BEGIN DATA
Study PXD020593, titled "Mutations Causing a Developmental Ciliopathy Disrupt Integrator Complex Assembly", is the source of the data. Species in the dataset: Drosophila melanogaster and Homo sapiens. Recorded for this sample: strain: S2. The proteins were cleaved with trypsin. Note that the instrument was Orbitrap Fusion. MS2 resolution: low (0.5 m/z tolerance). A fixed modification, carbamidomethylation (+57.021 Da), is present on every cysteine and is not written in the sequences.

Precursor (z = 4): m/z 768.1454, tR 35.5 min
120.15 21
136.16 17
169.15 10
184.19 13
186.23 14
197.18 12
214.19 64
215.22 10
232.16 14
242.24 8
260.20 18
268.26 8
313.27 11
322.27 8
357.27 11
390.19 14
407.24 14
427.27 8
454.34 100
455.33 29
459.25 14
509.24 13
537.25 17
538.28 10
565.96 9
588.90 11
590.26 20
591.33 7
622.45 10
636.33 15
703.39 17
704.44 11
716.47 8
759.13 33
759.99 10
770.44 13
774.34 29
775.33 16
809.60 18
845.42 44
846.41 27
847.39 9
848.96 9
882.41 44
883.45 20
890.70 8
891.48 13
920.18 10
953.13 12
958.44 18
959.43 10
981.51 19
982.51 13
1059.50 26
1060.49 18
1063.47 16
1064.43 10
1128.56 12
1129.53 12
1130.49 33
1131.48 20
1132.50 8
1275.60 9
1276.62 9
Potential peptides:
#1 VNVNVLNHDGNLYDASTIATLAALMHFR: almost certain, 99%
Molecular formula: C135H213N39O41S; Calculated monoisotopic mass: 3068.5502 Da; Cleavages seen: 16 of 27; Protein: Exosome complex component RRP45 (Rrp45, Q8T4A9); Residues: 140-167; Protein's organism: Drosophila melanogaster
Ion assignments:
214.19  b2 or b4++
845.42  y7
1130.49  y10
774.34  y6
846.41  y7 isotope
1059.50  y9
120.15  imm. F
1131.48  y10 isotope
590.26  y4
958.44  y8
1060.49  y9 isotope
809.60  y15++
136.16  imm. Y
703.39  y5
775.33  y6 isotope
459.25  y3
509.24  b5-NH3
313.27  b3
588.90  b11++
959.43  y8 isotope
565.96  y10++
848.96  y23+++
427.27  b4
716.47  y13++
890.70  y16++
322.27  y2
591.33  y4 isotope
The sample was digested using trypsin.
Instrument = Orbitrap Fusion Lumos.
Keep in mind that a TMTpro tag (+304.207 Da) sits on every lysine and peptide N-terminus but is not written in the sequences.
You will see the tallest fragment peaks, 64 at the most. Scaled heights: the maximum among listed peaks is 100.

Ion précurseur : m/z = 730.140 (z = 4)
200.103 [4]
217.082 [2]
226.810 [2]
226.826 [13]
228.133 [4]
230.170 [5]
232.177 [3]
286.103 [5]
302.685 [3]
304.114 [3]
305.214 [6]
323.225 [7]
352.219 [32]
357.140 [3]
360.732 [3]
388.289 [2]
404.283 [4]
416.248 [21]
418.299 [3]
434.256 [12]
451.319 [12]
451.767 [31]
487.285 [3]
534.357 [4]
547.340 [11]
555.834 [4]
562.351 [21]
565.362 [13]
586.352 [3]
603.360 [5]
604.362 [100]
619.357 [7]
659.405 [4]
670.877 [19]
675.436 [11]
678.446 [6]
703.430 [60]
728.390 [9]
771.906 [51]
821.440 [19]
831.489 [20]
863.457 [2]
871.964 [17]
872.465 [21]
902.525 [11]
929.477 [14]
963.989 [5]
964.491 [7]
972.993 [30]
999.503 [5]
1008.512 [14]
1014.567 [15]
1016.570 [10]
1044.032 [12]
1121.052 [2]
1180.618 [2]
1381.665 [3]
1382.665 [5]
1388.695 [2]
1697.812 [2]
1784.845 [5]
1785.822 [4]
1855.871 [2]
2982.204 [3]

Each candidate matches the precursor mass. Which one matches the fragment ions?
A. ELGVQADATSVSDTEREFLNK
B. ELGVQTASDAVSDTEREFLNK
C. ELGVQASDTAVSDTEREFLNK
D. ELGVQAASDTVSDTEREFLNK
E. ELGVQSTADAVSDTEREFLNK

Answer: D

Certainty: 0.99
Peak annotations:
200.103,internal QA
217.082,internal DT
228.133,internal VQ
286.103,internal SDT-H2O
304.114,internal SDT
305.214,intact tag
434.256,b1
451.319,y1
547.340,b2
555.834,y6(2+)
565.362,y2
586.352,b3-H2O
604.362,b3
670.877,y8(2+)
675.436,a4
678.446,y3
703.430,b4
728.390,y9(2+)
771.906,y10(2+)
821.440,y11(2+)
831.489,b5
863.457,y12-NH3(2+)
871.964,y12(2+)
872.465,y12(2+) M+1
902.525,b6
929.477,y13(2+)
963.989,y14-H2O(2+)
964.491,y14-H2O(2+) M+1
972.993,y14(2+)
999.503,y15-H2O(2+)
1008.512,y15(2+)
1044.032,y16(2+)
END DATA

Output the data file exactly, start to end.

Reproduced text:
Study PXD020593, titled "Mutations Causing a Developmental Ciliopathy Disrupt Integrator Complex Assembly", is the source of the data. Species in the dataset: Drosophila melanogaster and Homo sapiens. Recorded for this sample: strain: S2. The proteins were cleaved with trypsin. Note that the instrument was Orbitrap Fusion. MS2 resolution: low (0.5 m/z tolerance). A fixed modification, carbamidomethylation (+57.021 Da), is present on every cysteine and is not written in the sequences.

Precursor (z = 4): m/z 768.1454, tR 35.5 min
120.15 21
136.16 17
169.15 10
184.19 13
186.23 14
197.18 12
214.19 64
215.22 10
232.16 14
242.24 8
260.20 18
268.26 8
313.27 11
322.27 8
357.27 11
390.19 14
407.24 14
427.27 8
454.34 100
455.33 29
459.25 14
509.24 13
537.25 17
538.28 10
565.96 9
588.90 11
590.26 20
591.33 7
622.45 10
636.33 15
703.39 17
704.44 11
716.47 8
759.13 33
759.99 10
770.44 13
774.34 29
775.33 16
809.60 18
845.42 44
846.41 27
847.39 9
848.96 9
882.41 44
883.45 20
890.70 8
891.48 13
920.18 10
953.13 12
958.44 18
959.43 10
981.51 19
982.51 13
1059.50 26
1060.49 18
1063.47 16
1064.43 10
1128.56 12
1129.53 12
1130.49 33
1131.48 20
1132.50 8
1275.60 9
1276.62 9
Potential peptides:
#1 VNVNVLNHDGNLYDASTIATLAALMHFR: almost certain, 99%
Molecular formula: C135H213N39O41S; Calculated monoisotopic mass: 3068.5502 Da; Cleavages seen: 16 of 27; Protein: Exosome complex component RRP45 (Rrp45, Q8T4A9); Residues: 140-167; Protein's organism: Drosophila melanogaster
Ion assignments:
214.19  b2 or b4++
845.42  y7
1130.49  y10
774.34  y6
846.41  y7 isotope
1059.50  y9
120.15  imm. F
1131.48  y10 isotope
590.26  y4
958.44  y8
1060.49  y9 isotope
809.60  y15++
136.16  imm. Y
703.39  y5
775.33  y6 isotope
459.25  y3
509.24  b5-NH3
313.27  b3
588.90  b11++
959.43  y8 isotope
565.96  y10++
848.96  y23+++
427.27  b4
716.47  y13++
890.70  y16++
322.27  y2
591.33  y4 isotope
The sample was digested using trypsin.
Instrument = Orbitrap Fusion Lumos.
Keep in mind that a TMTpro tag (+304.207 Da) sits on every lysine and peptide N-terminus but is not written in the sequences.
You will see the tallest fragment peaks, 64 at the most. Scaled heights: the maximum among listed peaks is 100.

Ion précurseur : m/z = 730.140 (z = 4)
200.103 [4]
217.082 [2]
226.810 [2]
226.826 [13]
228.133 [4]
230.170 [5]
232.177 [3]
286.103 [5]
302.685 [3]
304.114 [3]
305.214 [6]
323.225 [7]
352.219 [32]
357.140 [3]
360.732 [3]
388.289 [2]
404.283 [4]
416.248 [21]
418.299 [3]
434.256 [12]
451.319 [12]
451.767 [31]
487.285 [3]
534.357 [4]
547.340 [11]
555.834 [4]
562.351 [21]
565.362 [13]
586.352 [3]
603.360 [5]
604.362 [100]
619.357 [7]
659.405 [4]
670.877 [19]
675.436 [11]
678.446 [6]
703.430 [60]
728.390 [9]
771.906 [51]
821.440 [19]
831.489 [20]
863.457 [2]
871.964 [17]
872.465 [21]
902.525 [11]
929.477 [14]
963.989 [5]
964.491 [7]
972.993 [30]
999.503 [5]
1008.512 [14]
1014.567 [15]
1016.570 [10]
1044.032 [12]
1121.052 [2]
1180.618 [2]
1381.665 [3]
1382.665 [5]
1388.695 [2]
1697.812 [2]
1784.845 [5]
1785.822 [4]
1855.871 [2]
2982.204 [3]

Each candidate matches the precursor mass. Which one matches the fragment ions?
A. ELGVQADATSVSDTEREFLNK
B. ELGVQTASDAVSDTEREFLNK
C. ELGVQASDTAVSDTEREFLNK
D. ELGVQAASDTVSDTEREFLNK
E. ELGVQSTADAVSDTEREFLNK

Answer: D

Certainty: 0.99
Peak annotations:
200.103,internal QA
217.082,internal DT
228.133,internal VQ
286.103,internal SDT-H2O
304.114,internal SDT
305.214,intact tag
434.256,b1
451.319,y1
547.340,b2
555.834,y6(2+)
565.362,y2
586.352,b3-H2O
604.362,b3
670.877,y8(2+)
675.436,a4
678.446,y3
703.430,b4
728.390,y9(2+)
771.906,y10(2+)
821.440,y11(2+)
831.489,b5
863.457,y12-NH3(2+)
871.964,y12(2+)
872.465,y12(2+) M+1
902.525,b6
929.477,y13(2+)
963.989,y14-H2O(2+)
964.491,y14-H2O(2+) M+1
972.993,y14(2+)
999.503,y15-H2O(2+)
1008.512,y15(2+)
1044.032,y16(2+)